How do we unlock the potential of digital health?

digital health

‘Digital health’ has been heralded for some time as a new era in patient outcomes, offering increased access to care, enhanced clinical decision-making, and greater efficiency in healthcare delivery.

There have been successes – automating data processing to reduce waiting times; wearable sensors and apps for remote patient monitoring and chronic disease management in conditions like diabetes; and remote consultations between patients and doctors, some of those accelerated by the COVID-19 pandemic.

Yet, these last ten years are also littered with failures.

Health tech company Theranos may be an extreme example, after its CEO and president were imprisoned for fraud, but ensuring transparency and data privacy has proved difficult for health tech so far, with one Canadian study finding 79% of mobile health apps were sharing data outside of the app, with varying degrees of transparency.

Adoption, too, is not guaranteed, with the failures of Google Health or Microsoft Health Vault blamed on a lack of interoperability, ultimately limiting their usefulness.

Regulatory troubles are also common, as with ancestry tech company 23andMe’s failure to gain FDA approval, which its founder said was due to the regulatory issues being “new territory” for both the government agency and the company.

And scalability has seen off many, with the demise of US health insurance exchange website, blamed on an underestimation of the computing power required for the necessary data processing.

So, how do we tackle these issues and unleash the potential of digital health? We believe there are five elements in place in the UK currently which could hold global lessons for how we can address some of the barriers.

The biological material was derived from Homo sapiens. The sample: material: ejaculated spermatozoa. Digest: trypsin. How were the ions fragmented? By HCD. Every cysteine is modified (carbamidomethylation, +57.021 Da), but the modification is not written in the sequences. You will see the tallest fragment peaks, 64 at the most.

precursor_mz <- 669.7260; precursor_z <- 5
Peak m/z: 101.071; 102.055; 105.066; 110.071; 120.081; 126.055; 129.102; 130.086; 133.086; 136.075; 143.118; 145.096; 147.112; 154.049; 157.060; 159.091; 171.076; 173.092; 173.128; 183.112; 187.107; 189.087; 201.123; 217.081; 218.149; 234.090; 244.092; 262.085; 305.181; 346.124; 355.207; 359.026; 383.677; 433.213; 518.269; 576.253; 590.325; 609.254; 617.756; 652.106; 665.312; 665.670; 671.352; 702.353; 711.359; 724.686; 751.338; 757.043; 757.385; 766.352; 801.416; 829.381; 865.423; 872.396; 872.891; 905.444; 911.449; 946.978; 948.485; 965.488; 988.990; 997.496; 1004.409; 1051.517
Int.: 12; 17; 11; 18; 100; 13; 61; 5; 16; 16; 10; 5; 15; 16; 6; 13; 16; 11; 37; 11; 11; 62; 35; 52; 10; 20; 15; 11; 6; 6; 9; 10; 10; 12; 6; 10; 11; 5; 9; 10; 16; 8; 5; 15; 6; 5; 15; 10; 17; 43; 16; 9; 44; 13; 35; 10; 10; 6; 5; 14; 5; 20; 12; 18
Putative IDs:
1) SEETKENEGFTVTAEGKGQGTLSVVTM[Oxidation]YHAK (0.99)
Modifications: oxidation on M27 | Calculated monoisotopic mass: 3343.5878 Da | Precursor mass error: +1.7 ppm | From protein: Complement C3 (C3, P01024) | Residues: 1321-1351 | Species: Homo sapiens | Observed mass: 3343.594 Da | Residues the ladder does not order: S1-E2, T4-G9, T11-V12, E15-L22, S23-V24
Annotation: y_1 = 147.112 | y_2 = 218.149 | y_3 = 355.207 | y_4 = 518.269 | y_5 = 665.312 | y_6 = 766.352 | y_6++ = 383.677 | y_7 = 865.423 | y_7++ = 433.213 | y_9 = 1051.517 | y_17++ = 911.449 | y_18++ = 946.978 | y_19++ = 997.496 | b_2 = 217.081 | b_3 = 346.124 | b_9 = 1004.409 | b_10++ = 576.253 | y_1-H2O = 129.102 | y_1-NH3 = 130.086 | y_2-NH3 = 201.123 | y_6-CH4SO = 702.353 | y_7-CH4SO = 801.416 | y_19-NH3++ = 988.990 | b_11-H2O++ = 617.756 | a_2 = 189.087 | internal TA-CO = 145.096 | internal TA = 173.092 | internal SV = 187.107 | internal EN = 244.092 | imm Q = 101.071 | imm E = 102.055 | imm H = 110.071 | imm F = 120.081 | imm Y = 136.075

1. Clinically verified science

British universities are at the forefront of cutting-edge, applied research, with experts continuing to work in-clinic, as well as leading data-driven laboratories. Edinburgh professor and consultant cardiologist Nick Mills, for example, has created an algorithm for early diagnosis of heart attacks. And clinician scientists Jonathan Fallowfield and Tim Kendall led the co-development of a data commons for liver disease research that is enabling new industry collaborations.

One new digital tool out of Edinburgh to aid earlier diagnosis and monitoring of neurodegenerative diseases has 600 patients and several industry partners involved in design and testing, supported by Edinburgh Innovations, the University’s commercialisation service.

Involving patients, doctors, and industry in product and service design will ensure clinical validity and better adoption rates.

2. Data access and compatibility

Unusually in the world, the UK’s National Health Service (NHS) assigns an individual patient number at birth, meaning historic, linked health data is obtainable, going back as far as the 1970s in the case of Scotland, which has one single health provider. This comprehensive data can also be linked to other national data sets, such as the biomedical database UK Biobank or the Future Health research programme, as well as anonymised for use as synthetic data.